The pertinent problem is how to shift that culture. How do you get conditioned suburbanites to be okay with parking their vehicle in one spot and walking to several different locations without returning to their cars?

    The easy answer is one we all know: density. If there is a critical mass of desirable businesses/services clustered densely downtown you can easily visit all on foot. (You know, this is a principal Wal-Mart and malls have managed. Customers park way out in parking wastelands but once inside, find myriad desirable consumers items in easy walking distance)

  8. Nicholas Detweiler-Stoddard says:

    What are the possibilities for adding levels to the two current parking garages? (I am guessing there are structural and zoning limitations)

  9. Along the lines of what Nicholas is saying, I remember reading this post on Boing Boing in August. It’s basically the economics of “free” parking subsidies. It was interesting.

    The cost of building all that parking is reflected in higher rents, more expensive shopping and dining, and higher costs of home-ownership. Those who don’t drive or own cars thus subsidize those who do.

    Of course, the flip side of that is: it would seem downtown has to offer free parking to compete with the big box and chain stores. It’s the only way to level the playing field. On the other hand, downtown Charlottesville has very little free parking, and seems to be doing just fine.

  10. Emmy says:

    I think the idea of adding to the existing decks is a good one. When I visit downtown I usually don’t have much trouble finding a place to park unless there is a lot going on in the court houses, or snow has caused the upper portions of the decks to be closed. If either of these things happens, then good luck.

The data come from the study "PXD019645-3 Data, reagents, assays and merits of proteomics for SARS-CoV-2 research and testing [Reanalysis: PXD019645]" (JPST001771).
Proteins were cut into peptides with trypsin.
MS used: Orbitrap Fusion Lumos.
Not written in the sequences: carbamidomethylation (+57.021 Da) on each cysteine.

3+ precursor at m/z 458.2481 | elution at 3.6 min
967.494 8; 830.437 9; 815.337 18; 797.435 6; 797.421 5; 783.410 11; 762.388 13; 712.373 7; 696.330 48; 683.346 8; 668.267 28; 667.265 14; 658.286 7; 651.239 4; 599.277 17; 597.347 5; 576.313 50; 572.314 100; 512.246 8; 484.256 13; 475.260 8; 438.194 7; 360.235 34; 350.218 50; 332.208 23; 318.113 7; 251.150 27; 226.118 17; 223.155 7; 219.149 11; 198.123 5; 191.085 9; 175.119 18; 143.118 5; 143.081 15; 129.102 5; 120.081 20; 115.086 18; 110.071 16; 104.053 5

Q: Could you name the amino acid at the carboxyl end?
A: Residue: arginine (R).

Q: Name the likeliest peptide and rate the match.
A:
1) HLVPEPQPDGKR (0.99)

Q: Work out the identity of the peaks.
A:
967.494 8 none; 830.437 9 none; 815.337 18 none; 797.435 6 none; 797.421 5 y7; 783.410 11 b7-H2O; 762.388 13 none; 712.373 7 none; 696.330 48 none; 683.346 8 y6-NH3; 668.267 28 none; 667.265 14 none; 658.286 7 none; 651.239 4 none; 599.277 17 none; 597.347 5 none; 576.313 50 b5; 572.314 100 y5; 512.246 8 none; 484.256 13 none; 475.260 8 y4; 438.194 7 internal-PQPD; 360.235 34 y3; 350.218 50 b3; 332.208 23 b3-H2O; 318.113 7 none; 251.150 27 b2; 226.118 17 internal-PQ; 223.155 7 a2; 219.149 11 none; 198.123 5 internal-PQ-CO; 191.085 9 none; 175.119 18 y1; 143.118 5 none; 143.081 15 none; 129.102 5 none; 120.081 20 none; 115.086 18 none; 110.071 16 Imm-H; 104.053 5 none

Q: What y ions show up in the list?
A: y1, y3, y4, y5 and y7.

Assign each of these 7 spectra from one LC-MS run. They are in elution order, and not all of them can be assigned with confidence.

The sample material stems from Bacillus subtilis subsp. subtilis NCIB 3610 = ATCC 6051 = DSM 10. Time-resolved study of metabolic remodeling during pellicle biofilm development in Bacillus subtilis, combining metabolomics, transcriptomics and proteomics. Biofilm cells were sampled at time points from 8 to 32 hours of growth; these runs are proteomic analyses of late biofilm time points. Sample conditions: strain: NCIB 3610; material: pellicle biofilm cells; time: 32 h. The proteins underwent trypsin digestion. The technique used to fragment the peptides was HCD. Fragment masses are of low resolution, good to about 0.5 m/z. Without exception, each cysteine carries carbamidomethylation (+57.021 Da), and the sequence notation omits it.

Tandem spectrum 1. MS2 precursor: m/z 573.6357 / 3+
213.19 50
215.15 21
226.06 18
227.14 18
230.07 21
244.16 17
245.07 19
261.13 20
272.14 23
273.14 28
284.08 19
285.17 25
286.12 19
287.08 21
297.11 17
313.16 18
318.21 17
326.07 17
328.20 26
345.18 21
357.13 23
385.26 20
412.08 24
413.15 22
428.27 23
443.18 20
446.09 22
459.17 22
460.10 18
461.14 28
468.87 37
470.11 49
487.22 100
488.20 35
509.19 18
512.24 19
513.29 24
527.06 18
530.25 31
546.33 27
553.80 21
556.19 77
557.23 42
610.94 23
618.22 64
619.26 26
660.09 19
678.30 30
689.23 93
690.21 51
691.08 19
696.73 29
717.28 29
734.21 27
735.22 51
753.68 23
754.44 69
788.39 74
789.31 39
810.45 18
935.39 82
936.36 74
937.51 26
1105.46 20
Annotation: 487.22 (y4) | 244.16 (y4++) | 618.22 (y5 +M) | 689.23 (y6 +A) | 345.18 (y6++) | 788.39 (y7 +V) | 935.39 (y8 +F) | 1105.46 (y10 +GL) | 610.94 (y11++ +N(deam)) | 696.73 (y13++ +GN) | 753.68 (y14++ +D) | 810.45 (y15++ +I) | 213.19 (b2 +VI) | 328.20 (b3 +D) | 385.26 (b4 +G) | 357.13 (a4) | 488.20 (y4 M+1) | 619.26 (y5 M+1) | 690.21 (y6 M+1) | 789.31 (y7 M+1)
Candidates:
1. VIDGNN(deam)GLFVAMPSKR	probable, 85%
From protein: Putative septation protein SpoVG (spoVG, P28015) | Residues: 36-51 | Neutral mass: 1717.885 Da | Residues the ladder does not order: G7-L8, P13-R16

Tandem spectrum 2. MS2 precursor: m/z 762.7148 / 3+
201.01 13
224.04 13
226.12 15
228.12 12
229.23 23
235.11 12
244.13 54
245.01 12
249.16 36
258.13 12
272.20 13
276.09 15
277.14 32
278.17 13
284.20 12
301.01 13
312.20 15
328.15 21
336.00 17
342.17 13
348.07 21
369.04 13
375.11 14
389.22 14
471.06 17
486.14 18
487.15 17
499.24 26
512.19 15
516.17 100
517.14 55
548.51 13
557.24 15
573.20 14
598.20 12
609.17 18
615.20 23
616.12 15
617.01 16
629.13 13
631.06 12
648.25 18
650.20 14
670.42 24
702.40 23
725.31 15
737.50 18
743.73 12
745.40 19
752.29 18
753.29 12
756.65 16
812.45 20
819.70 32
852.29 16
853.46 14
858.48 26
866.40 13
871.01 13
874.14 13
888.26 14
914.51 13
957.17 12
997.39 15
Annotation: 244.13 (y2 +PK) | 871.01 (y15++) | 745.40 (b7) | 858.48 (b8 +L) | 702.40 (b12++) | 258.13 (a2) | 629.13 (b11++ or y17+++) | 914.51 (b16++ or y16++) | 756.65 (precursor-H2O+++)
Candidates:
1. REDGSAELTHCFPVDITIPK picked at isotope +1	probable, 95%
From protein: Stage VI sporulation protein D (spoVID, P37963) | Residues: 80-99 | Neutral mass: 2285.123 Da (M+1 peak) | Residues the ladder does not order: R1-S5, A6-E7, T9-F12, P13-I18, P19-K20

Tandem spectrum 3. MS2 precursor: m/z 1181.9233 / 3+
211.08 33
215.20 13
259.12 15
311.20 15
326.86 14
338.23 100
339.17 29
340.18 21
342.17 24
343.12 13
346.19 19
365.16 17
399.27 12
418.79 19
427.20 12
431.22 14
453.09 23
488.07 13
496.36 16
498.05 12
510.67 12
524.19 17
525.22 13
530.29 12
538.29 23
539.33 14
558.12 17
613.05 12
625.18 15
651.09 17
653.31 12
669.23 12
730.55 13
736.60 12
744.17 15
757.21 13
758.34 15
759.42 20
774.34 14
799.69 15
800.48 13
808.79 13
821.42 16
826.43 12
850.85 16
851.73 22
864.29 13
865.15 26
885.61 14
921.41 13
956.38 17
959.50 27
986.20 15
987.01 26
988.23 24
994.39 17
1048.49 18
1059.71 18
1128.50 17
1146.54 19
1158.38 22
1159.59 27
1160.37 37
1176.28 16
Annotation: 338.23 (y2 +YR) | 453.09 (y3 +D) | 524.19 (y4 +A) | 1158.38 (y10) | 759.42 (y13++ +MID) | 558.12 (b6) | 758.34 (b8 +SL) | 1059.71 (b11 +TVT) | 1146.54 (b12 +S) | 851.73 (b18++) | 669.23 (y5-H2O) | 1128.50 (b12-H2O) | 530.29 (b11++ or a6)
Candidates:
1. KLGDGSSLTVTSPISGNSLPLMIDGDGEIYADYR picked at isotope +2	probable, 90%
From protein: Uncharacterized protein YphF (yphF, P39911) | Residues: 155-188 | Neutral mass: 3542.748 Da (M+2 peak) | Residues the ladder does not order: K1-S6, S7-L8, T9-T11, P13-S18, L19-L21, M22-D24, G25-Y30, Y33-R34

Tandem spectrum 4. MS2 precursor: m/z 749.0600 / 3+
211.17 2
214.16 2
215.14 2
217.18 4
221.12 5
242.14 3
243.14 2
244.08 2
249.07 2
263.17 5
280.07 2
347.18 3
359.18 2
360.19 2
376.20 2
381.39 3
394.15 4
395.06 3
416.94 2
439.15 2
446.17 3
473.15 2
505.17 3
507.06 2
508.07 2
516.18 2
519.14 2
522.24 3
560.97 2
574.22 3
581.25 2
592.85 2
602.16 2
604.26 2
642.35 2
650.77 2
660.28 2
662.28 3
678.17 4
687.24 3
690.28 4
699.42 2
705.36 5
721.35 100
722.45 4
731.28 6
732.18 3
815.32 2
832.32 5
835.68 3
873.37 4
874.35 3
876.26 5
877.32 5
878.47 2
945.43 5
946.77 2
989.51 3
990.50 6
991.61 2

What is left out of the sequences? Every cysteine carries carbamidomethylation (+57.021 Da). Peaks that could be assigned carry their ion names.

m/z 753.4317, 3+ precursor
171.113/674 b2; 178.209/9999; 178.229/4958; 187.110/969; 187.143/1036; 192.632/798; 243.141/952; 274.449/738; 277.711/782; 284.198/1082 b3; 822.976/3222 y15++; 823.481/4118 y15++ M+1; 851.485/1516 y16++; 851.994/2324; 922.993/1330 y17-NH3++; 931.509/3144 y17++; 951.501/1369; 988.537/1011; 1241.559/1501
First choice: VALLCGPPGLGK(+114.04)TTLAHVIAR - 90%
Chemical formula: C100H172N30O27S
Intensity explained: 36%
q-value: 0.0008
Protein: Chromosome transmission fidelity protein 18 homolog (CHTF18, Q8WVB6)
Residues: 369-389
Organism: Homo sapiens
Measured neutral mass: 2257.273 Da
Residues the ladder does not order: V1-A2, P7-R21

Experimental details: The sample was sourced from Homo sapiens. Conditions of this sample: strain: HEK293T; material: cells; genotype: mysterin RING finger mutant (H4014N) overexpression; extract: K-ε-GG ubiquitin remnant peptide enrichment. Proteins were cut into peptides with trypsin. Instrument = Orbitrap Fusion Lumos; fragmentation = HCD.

As for those who live downtown…well I suppose most people who move there do expect to park and walk to their home. However, I don’t find it lazy to want to park near your home. If you go to the store and have a lot of bag to bring in, then walking from one of the decks to an apartment on Market Street wouldn’t be a lot of fun.

  11. David Miller says:

    I’d like to take a minute to address some of the questions brought forth here. Eric, you need to lease a space on one of the upper decks. That is the solution for you, no more tickets, towing or scrounging for a spot. Each parking space is worth $22,000/annually for retail and restaurants, the current on street parking focuses on providing space for those dollars while providing secure reliable parking on the tops of the decks for people like you and I who barely leave downtown.

    Nick, the reason for having to ticket is that there is a great deal of abuse of the time restrictions, if left to a Mall/Target style parking system (if you can call a free for all a system) then there would be no parking for our customers, we’ve tried it and it wasn’t pretty. Currently the parking system is working better than ever but this study is being done and we are consulting with everyone involved to plan for the future. Your input is invaluable, please keep it up.

  12. David Miller says:

    Brent, I agree with both points. First being that we are subsidizing free parking, second being that we didn’t always have free parking and it was a nightmare to see our customers constantly feeding meters and still paying tickets often. Not good for competition against Big Box, hopefully the system that we have and continue to tweek as we go forward is a good compromise between the two contrasting options.

  13. David Miller says: